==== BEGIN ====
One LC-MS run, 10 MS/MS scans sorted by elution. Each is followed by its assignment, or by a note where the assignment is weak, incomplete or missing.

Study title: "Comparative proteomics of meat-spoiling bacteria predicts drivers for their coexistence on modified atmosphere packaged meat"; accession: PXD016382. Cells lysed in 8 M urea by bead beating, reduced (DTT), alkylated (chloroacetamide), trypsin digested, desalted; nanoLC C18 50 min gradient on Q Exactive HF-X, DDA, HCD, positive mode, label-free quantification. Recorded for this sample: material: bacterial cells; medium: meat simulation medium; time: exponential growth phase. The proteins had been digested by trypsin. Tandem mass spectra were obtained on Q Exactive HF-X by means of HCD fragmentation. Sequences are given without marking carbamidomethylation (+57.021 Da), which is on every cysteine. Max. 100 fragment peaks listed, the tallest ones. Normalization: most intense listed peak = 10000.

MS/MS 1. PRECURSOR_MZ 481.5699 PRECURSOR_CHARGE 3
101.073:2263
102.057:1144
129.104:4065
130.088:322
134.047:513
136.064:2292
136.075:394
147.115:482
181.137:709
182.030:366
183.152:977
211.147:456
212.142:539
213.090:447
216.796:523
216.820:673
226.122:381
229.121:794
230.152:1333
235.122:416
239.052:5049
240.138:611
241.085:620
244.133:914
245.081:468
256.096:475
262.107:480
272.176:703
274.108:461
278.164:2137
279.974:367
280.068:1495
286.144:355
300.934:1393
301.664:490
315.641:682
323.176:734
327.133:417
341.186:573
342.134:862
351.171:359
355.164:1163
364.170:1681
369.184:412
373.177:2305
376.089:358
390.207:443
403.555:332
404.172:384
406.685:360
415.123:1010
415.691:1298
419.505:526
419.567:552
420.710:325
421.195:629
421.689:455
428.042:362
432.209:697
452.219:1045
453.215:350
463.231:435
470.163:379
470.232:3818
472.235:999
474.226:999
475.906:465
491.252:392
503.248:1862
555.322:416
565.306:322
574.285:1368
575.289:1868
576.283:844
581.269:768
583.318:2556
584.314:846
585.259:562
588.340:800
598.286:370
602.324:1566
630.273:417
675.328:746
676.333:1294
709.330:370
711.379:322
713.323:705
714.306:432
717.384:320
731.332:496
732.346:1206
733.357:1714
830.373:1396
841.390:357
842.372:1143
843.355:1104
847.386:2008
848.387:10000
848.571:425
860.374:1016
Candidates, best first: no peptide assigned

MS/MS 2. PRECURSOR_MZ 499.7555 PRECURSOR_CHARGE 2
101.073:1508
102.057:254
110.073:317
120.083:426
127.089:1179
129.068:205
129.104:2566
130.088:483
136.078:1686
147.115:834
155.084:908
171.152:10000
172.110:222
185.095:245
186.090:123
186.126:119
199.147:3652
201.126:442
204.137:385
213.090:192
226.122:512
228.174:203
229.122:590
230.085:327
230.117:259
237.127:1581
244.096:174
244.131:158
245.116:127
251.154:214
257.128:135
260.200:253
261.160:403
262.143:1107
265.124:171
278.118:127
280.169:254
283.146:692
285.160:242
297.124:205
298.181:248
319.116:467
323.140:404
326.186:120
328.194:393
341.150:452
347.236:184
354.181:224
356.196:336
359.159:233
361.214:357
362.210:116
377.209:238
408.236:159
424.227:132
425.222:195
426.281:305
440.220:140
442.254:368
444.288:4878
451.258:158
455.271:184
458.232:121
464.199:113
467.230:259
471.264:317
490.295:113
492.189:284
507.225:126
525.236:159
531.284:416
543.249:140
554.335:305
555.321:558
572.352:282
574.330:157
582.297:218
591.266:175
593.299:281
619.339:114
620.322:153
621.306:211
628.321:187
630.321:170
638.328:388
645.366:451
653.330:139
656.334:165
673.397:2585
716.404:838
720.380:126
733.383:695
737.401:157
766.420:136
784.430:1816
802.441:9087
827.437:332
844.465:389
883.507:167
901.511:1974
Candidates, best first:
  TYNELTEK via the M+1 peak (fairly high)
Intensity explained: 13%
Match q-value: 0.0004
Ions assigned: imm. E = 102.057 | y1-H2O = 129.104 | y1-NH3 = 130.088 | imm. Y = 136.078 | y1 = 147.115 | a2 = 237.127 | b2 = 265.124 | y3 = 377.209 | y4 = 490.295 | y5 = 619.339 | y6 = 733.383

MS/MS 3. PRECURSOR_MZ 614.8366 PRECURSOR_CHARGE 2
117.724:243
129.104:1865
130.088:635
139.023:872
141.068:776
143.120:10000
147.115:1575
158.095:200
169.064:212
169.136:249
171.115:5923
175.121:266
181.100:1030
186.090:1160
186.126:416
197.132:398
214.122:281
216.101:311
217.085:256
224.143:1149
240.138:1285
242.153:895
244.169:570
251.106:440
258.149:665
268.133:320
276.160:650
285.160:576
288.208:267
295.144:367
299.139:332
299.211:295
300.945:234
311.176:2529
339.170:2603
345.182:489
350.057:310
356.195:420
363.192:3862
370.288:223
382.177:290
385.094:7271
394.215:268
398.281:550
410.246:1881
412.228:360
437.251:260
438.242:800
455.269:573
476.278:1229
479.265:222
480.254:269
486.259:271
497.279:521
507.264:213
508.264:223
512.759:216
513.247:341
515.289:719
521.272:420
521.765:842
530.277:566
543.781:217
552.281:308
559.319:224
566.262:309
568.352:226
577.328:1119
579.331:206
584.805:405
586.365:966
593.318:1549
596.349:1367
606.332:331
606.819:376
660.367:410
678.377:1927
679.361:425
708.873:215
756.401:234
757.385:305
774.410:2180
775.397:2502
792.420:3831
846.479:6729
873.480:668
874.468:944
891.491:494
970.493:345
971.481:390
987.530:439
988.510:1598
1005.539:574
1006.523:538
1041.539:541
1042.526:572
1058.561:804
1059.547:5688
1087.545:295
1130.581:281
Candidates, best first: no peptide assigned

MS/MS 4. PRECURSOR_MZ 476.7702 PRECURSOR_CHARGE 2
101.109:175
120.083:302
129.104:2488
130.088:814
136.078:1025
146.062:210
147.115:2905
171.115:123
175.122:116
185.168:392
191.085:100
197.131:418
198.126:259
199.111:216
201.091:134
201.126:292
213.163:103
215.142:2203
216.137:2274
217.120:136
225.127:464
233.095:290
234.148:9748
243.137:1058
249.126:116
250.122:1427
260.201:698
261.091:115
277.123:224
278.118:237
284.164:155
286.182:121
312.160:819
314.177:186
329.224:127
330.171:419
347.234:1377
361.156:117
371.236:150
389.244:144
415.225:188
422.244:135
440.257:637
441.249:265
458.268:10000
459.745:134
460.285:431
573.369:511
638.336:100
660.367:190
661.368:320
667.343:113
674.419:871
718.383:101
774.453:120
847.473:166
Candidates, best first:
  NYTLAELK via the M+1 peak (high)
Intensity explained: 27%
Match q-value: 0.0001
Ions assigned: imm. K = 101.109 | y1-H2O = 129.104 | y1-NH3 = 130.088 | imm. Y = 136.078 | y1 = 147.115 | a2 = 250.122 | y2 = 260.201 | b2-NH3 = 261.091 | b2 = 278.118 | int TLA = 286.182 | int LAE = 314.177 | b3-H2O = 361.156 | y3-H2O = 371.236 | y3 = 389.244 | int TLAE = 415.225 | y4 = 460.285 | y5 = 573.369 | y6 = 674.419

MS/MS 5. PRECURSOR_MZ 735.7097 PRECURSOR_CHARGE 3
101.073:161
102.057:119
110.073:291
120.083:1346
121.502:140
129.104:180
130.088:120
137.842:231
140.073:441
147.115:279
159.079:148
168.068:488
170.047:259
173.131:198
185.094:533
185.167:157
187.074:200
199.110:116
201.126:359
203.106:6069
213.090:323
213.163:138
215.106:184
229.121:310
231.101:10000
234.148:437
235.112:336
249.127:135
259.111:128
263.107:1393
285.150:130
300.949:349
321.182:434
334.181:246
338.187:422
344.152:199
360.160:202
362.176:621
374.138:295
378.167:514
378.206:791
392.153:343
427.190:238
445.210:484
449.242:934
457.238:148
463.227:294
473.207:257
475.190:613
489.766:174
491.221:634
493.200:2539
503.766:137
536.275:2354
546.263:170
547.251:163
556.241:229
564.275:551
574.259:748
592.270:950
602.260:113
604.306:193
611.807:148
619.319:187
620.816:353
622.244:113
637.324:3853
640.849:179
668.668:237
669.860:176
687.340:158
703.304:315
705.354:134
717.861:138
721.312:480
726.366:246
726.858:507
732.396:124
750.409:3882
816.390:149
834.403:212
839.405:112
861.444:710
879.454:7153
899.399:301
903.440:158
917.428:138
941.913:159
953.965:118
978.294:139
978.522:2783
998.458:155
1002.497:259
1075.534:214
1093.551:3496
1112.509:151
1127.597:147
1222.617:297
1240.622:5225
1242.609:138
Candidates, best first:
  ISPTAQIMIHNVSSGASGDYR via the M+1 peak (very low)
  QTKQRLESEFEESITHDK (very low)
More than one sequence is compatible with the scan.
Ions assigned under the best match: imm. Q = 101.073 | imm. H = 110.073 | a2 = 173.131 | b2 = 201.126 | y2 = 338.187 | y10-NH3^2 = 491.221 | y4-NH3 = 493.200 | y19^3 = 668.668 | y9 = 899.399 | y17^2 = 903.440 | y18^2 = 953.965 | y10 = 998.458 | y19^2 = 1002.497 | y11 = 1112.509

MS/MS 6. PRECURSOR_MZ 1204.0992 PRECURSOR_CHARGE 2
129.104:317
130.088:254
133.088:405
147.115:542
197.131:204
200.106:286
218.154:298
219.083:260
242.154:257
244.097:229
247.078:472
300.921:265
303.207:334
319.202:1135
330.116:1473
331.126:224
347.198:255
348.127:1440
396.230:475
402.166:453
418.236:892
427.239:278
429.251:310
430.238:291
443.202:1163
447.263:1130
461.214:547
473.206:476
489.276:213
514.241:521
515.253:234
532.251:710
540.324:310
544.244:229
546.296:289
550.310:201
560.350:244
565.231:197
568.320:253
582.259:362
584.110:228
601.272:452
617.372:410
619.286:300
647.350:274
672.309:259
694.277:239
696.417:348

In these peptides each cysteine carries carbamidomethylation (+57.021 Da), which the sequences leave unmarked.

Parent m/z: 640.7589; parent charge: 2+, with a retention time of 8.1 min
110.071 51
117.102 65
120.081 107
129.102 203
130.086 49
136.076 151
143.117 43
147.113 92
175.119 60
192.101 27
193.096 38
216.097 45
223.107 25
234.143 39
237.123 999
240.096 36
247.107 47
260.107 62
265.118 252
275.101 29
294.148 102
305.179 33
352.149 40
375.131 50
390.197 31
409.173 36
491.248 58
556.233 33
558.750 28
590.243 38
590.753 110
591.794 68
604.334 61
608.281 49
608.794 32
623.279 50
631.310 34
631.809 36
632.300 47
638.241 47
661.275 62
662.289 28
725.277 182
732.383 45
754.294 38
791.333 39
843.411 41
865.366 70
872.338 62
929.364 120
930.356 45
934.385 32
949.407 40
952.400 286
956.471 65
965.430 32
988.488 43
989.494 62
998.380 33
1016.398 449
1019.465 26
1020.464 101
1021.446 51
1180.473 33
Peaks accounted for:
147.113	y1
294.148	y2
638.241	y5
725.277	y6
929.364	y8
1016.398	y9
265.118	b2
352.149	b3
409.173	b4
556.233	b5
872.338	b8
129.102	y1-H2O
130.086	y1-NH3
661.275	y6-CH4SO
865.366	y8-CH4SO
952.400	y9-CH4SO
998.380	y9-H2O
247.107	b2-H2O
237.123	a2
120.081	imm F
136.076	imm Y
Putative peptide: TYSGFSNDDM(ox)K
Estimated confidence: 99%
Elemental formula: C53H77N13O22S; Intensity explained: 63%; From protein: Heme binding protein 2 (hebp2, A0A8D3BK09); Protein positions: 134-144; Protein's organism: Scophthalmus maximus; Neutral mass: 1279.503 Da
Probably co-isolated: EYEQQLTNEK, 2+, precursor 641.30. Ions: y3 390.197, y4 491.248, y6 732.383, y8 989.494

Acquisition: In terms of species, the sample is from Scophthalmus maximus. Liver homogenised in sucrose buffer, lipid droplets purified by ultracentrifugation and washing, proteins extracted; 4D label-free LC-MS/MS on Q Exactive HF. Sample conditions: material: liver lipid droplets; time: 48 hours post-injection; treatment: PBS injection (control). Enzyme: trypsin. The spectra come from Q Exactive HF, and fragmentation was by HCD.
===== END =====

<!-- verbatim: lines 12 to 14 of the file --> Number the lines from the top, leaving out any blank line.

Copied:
181.137:709
182.030:366
183.152:977